In addition to the IPT rates, he added, the entire reporting process is also potentially subject to change. An annual IPT return, for example, may take the place of quarterly returns, with quarterly payments on account for insurers who pay more than a certain amount of IPT each year, as well as modifications to the information reported on returns. In other words, underwriters would have to spend a lot more time complying with reporting obligations.

“What’s more is that changes to IPT will have an impact on any insurance options available in the EU, such as travel insurance,” he said. “Following Brexit, brokers have been much more careful in order to remain fully compliant in both jurisdictions. They’ve had to divide up policies and give them over to other European firms in certain situations, which means they can’t provide the same level of service as they could before leaving the EU.”

As such, a charge would eventually be passed on to end-users, Brown said, and in the current high inflationary climate insurance firms should think about the social implications resulting from this.

“Life and long-term insurance products, such as income protection and five-year permanent health insurance, which are deemed lifestyle choices and are exempt from IPT, may become subject to VAT,” he said. “To avoid discouraging customers from purchasing such cover, a lower rate of 12% may be charged.”

However, Brown emphasised that, as a result of these possible developments, insurers will rely on brokers to determine whether their customer is a company that is registered for VAT in the UK or a private individual. Therefore, brokers will need to be significantly involved in these negotiations, as they are responsible for ensuring correct taxation and keeping records, which they then pass on to insurers.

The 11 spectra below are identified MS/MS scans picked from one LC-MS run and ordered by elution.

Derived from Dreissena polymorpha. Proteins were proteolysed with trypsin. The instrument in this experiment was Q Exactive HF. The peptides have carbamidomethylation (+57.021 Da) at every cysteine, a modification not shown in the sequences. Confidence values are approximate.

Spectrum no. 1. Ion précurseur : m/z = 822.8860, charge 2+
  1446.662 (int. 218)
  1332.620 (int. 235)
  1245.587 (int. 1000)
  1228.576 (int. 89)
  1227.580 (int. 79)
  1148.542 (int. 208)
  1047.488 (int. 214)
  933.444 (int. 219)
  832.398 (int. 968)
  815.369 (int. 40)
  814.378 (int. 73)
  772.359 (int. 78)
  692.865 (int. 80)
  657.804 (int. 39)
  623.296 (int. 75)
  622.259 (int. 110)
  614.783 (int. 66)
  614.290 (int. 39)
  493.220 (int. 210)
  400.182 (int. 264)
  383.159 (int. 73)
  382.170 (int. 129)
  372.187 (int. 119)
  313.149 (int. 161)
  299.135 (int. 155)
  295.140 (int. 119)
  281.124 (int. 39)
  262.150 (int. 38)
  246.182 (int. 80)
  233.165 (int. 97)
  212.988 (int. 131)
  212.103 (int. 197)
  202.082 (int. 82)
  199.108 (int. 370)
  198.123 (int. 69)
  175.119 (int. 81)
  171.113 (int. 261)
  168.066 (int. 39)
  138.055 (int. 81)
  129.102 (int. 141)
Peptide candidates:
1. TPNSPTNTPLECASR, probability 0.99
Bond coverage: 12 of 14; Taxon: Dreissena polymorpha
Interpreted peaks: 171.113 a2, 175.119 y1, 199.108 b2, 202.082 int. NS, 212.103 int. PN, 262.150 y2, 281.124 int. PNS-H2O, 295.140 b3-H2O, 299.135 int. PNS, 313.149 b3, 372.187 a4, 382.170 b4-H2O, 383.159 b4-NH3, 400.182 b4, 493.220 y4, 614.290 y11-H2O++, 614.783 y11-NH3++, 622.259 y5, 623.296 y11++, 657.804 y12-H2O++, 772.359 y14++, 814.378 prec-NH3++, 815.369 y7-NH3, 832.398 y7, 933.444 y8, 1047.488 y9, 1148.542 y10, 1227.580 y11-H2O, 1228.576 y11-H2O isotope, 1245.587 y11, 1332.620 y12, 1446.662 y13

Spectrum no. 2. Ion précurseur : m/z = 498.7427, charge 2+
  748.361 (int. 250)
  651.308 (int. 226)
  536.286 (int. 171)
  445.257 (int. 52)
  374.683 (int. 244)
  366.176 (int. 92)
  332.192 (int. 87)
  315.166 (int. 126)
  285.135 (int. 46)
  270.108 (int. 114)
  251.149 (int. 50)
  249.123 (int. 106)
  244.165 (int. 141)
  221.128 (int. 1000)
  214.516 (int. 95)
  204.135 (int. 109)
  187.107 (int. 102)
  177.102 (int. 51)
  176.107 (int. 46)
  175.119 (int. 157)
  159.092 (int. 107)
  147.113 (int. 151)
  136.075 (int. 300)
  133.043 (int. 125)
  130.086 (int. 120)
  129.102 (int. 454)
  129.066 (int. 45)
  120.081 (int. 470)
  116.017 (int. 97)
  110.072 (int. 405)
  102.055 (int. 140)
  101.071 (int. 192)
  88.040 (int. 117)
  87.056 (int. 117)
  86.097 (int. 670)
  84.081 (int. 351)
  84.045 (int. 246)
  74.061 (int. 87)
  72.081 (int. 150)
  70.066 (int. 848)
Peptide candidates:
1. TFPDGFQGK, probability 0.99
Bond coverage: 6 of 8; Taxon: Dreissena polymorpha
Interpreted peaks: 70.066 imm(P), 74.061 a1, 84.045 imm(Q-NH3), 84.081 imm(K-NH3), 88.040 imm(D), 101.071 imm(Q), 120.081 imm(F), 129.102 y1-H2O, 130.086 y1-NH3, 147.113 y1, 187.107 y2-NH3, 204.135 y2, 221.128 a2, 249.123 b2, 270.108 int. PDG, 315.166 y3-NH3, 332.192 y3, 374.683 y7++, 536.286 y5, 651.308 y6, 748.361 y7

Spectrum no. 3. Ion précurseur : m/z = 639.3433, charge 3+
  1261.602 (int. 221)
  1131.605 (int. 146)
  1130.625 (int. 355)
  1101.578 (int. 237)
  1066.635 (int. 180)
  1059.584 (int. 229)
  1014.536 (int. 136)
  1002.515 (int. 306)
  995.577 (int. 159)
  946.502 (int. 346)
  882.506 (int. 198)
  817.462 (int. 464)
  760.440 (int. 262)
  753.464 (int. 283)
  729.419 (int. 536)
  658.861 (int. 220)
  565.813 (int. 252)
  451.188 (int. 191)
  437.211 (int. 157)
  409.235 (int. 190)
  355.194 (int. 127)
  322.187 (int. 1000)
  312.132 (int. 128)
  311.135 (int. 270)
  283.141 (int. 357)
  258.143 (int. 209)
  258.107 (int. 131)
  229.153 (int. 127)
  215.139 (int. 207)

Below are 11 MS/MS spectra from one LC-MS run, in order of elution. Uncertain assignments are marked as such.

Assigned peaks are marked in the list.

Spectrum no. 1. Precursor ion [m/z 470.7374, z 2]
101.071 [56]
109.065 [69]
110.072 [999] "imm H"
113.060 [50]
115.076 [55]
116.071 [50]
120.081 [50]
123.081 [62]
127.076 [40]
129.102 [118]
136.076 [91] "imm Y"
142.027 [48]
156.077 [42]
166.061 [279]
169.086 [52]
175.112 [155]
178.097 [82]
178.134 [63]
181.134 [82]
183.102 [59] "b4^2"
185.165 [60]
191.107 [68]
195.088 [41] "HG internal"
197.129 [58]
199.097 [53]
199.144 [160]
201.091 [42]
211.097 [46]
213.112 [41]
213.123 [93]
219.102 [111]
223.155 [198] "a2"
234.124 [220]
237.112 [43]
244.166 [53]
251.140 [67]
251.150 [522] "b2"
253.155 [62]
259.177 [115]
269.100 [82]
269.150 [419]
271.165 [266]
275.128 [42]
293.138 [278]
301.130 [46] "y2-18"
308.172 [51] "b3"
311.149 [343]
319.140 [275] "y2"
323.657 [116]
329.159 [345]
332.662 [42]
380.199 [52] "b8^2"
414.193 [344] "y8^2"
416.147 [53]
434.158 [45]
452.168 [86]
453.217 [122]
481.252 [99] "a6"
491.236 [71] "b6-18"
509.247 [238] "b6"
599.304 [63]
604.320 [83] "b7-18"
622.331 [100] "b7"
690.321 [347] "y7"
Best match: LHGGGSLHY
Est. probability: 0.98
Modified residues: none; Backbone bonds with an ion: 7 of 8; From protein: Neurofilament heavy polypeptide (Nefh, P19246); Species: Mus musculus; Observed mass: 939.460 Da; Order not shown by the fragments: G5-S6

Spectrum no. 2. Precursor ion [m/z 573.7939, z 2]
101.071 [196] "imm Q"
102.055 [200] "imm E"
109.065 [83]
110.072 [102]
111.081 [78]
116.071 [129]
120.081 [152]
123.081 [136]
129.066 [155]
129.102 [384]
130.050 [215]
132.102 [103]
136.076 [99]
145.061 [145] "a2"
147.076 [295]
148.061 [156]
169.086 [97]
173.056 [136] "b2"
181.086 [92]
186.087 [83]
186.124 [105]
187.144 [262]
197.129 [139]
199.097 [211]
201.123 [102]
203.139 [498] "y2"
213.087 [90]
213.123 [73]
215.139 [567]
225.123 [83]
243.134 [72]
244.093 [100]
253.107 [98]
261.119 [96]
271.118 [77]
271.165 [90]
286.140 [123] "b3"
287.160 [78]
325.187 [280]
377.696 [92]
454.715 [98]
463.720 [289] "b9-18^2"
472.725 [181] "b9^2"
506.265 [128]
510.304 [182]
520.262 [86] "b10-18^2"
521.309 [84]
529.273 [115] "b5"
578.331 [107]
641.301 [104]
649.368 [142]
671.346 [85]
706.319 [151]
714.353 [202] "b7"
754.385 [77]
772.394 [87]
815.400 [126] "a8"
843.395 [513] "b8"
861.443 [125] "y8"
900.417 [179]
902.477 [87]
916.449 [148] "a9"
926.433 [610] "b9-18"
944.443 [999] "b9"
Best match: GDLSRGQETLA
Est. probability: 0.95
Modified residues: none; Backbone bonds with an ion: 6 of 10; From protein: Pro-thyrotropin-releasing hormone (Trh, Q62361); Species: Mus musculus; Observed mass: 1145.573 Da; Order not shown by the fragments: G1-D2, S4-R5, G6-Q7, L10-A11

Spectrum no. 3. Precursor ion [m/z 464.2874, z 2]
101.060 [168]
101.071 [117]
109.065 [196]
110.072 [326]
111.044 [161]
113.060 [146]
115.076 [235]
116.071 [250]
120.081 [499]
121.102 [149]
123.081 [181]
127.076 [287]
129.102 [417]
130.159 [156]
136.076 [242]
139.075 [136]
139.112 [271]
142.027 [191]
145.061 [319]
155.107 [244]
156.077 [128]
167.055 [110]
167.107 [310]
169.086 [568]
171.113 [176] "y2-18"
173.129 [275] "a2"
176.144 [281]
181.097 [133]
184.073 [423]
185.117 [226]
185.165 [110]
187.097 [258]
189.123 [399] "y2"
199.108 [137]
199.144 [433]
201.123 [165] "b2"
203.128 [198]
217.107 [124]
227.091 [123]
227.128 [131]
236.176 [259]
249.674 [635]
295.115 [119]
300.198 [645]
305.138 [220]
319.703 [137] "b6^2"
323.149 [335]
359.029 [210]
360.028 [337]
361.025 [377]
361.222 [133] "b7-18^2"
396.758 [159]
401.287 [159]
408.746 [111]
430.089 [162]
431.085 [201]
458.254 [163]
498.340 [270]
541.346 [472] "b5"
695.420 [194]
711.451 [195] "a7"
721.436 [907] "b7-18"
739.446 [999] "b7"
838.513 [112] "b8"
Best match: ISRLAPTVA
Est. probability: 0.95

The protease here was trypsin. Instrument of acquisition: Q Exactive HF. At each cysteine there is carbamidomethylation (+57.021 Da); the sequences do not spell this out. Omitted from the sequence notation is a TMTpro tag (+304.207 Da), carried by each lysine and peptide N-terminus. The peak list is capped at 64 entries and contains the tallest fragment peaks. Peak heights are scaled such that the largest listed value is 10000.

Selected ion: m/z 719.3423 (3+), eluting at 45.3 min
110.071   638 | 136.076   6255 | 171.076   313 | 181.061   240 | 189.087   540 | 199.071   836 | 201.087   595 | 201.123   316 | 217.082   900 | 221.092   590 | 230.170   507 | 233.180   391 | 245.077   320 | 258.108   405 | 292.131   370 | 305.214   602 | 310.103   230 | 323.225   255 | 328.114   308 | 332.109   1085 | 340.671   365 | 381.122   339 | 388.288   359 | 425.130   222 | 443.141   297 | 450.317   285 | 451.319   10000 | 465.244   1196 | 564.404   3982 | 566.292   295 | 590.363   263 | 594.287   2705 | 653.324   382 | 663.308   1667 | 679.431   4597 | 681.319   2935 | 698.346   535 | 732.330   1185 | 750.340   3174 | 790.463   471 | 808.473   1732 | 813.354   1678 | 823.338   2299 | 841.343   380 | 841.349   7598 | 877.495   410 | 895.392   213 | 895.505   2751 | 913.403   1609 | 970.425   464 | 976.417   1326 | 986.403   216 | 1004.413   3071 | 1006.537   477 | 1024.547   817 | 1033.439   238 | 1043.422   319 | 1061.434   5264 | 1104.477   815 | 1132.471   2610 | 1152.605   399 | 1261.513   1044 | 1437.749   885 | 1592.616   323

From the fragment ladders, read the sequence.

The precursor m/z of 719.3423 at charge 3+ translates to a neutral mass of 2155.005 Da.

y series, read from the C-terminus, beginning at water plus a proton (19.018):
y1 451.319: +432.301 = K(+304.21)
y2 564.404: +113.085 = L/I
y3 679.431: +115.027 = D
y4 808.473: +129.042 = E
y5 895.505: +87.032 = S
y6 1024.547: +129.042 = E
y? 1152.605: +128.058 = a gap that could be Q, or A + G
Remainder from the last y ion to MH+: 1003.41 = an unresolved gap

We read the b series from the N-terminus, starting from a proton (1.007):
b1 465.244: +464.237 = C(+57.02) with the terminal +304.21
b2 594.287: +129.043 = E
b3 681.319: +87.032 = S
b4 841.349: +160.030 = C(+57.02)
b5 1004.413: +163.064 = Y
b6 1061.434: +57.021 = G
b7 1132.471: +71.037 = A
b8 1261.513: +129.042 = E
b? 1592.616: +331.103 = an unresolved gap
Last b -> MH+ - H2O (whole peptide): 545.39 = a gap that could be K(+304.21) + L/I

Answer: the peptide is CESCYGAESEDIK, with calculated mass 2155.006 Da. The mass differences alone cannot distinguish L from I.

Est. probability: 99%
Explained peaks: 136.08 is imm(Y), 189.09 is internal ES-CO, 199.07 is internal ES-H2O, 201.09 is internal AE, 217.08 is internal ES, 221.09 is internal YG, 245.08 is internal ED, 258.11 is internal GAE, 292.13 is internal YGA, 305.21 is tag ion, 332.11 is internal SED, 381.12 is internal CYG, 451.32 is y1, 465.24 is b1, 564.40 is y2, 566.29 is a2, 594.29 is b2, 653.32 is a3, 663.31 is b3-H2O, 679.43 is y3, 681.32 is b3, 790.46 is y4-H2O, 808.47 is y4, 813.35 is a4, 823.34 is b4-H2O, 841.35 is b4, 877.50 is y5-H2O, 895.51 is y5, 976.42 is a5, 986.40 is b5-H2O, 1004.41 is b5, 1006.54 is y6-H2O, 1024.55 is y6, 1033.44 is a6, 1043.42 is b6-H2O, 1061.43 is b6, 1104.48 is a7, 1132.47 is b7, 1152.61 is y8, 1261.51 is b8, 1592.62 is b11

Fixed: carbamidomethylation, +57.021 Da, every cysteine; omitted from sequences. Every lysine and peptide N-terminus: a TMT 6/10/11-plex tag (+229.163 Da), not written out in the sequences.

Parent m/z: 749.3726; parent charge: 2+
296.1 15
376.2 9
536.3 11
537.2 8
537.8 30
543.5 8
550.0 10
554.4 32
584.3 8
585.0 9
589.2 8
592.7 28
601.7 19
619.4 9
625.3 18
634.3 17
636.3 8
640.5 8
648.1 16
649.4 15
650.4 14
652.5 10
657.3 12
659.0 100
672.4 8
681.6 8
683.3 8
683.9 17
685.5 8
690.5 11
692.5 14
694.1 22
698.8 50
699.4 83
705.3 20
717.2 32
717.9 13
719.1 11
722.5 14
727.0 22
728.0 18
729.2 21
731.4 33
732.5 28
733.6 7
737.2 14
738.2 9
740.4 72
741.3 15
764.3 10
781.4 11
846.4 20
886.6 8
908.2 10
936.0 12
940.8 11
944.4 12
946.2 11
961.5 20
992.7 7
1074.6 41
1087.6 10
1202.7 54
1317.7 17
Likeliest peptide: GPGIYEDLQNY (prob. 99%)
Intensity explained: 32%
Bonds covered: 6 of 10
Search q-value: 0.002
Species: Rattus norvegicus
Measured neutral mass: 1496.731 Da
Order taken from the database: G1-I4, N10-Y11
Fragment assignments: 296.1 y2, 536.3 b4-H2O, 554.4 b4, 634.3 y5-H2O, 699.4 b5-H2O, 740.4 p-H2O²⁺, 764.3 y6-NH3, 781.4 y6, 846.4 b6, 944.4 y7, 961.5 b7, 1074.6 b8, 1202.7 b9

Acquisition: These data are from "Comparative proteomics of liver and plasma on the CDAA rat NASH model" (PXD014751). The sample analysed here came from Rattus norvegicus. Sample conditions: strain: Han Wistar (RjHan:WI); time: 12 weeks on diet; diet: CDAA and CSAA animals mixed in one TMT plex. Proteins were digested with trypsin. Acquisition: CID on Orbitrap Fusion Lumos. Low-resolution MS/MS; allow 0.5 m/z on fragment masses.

“One critical piece of information that brokers should retain and pass on is the policyholder’s VAT registration number,” he advised, “so that it is included in the policy documentation sent to them, in case any issues arise with HMRC.”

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Looking to the future, Brown highlighted that while IPT is certainly an area in need of modernisation, it’s not part of the UK government’s plans under the Making Tax Digital scheme. The last consultation did raise the question of whether IPT needed modernisation, he said, but these initiatives weren’t welcomed by respondents.

“HMT and HMRC currently have more urgent matters to handle,” he said, “but they plan to continue consulting with interested parties, such as insurers’ representative bodies (the Association of British Insurers, the International Underwriting Association), brokers’ representative bodies (the London and International Insurance Brokers Association), and others, regarding this change.

“With the last consultation officially closed in February 2021, the results weren’t published until November 2021 – therefore it’s clear that this isn’t a current priority for HMRC. In the next phase, HMRC will conduct another consultation and organise regular meetings with Industry Liaison Group members. Although the process will take time, insurers and brokers in the UK would be wise to prepare for change in the years ahead.”